Most of the renewable energy sources that are under consideration involve an obvious source of energy — light, heat, or motion. But this is the second time this year there has been a paper that has focused on a less obvious source: the potential difference between fresh river water and the salty oceans it flows into. But this paper doesn’t simply use the difference to produce some electricity; instead, it adds bacteria to the process and takes out a portable fuel: hydrogen.
The small voltage per cell, however, makes this an impractical method of producing hydrogen by splitting water. It’s possible to reach the requisite voltages if enough of these cells are placed in series, but this requires dozens of them, and so many membranes that the cost of this sort of apparatus is prohibitive.
That’s where the bacteria come in. When given a source of organic material, the bacteria will harvest its electrons by oxidizing the carbon and convert their energy into the cell’s main power supply, ATP. But they have to put those electrons somewhere. If they lack a convenient electron acceptor, they’ll use an inconvenient one, even if it happens to be outside the cell (this is the principle behind the uranium-munching bacteria we discussed recently). Hook the bacteria up to an electrode, and they’ll push their electrons into that.
This also provides a relatively low-voltage source of electricity, again too low to power the splitting of water on its own. People have gotten bacteria-powered hydrogen production to work, but only by applying an additional source of voltage.
So, the authors went ahead and merged the two. Five fresh/salt water exchange cells were placed in series, with the final anode being used to host bacteria. This small set of cells on its own isn’t even sufficient to produce usable current. But when directly linked to the bacterial system, it gave them a sufficient boost to liberate hydrogen, so long as they were supplied with organic matter (in their experiments, the authors used acetate). Increasing the flow of water through the cells boosted the production rate, and hydrogen continued to be released until the acetate was exhausted.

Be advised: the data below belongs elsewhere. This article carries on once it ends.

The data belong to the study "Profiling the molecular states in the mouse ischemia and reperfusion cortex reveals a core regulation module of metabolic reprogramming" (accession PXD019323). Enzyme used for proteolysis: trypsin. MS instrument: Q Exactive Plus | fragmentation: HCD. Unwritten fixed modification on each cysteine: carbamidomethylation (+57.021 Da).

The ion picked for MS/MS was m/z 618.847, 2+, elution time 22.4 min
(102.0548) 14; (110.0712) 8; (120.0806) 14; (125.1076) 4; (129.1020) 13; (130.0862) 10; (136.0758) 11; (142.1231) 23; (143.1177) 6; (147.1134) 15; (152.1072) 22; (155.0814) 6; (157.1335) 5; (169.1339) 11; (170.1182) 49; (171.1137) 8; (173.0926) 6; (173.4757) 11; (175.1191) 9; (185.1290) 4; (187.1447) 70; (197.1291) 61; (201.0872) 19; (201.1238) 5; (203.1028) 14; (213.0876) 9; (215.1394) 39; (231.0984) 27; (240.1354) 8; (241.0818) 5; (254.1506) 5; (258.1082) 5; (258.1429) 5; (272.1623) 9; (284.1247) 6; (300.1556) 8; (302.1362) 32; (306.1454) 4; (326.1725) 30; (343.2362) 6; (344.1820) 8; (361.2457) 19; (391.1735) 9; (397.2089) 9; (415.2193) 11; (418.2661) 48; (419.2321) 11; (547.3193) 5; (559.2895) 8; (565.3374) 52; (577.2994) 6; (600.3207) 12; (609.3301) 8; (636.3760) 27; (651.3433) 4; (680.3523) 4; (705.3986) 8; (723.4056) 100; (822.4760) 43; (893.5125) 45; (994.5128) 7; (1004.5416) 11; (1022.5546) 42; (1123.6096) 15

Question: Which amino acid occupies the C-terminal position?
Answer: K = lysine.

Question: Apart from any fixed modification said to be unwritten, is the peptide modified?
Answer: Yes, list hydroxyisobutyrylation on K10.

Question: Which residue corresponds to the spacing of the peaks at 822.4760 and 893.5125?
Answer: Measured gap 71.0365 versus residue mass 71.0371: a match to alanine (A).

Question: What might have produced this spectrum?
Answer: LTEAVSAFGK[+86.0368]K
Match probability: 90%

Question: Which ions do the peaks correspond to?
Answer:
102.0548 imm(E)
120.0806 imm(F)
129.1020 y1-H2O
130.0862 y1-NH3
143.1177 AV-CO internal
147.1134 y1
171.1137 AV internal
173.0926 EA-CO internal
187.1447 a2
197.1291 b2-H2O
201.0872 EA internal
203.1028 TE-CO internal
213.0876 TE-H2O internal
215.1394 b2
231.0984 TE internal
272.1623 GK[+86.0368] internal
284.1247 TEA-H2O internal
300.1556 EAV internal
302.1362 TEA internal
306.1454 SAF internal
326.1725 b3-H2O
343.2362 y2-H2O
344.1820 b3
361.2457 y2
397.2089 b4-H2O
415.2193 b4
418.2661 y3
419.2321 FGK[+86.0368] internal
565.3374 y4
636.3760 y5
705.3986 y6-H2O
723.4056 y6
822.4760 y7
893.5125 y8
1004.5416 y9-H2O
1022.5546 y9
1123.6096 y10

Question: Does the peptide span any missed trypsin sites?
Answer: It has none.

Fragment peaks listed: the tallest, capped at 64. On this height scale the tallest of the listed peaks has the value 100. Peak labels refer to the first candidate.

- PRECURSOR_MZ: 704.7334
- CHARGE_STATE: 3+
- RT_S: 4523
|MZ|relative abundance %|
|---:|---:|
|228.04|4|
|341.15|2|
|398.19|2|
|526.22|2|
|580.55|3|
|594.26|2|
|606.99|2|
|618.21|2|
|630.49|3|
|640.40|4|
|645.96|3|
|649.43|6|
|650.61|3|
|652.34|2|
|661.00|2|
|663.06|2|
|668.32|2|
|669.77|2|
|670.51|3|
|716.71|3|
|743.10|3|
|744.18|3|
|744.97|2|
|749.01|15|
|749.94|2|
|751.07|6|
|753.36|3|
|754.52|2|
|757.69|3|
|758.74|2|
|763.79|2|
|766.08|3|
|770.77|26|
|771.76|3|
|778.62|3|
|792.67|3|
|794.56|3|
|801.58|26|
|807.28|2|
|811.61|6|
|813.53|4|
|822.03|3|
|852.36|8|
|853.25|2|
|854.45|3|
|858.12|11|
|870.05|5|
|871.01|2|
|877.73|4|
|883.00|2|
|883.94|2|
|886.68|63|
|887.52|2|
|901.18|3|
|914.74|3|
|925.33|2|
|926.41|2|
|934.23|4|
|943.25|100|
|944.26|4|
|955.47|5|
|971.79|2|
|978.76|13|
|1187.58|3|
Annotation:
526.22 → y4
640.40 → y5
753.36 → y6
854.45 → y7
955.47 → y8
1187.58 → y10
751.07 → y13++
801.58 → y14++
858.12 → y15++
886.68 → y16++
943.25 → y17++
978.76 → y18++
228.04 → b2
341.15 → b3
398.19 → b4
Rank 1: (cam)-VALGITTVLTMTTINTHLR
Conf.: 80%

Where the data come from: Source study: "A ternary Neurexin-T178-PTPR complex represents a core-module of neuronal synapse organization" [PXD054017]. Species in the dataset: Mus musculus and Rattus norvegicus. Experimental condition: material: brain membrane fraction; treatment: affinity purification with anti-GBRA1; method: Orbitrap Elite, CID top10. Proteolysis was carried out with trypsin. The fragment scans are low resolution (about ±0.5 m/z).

The efficiency was rather impressive. At slower flow rates, the total energy content of the hydrogen was 36 percent of the energy input into the system in the form of acetate. At this flow rate, about 85 percent of the energy stored in the hydrogen came from the salt-fresh water difference. The bacteria took the remainder of the energy from the acetate, using it for their continued survival and growth. Pumping water through the system only accounted for about one percent of the energy cost.
The bad news is that this highly efficient system requires an expensive, platinum-based cathode. The authors showed that it’s possible to use a cheaper, Molybdenum-based cathode, but efficiencies dropped. The authors suggest that it might be possible to find a cheap material that works well with this system but, as of their publication, they’ve not identified one.
Some of you are probably wondering whether we’ve got a cheap renewable source of acetate. Fortunately, we don’t need one. Acetate provided a convenient way of measuring the amount of energy input into the system, but bacteria can be remarkably unfussy about the source of their organic fuel. As the authors point out, farm waste and human waste could work just as well, given the right bacterial species. In short, we could potentially hook these systems up to a sewer pipe and come out with hydrogen at the other end.
Source: Ars Technica
Citation: “Hydrogen production from inexhaustible supplies of fresh and salt water using microbial reverse-electrodialysis electrolysis cells.” By Younggy Kim and Bruce E. Logan. PNAS, published ahead of print on Sept. 19, 2011. DOI: 10.1073/pnas.1106335108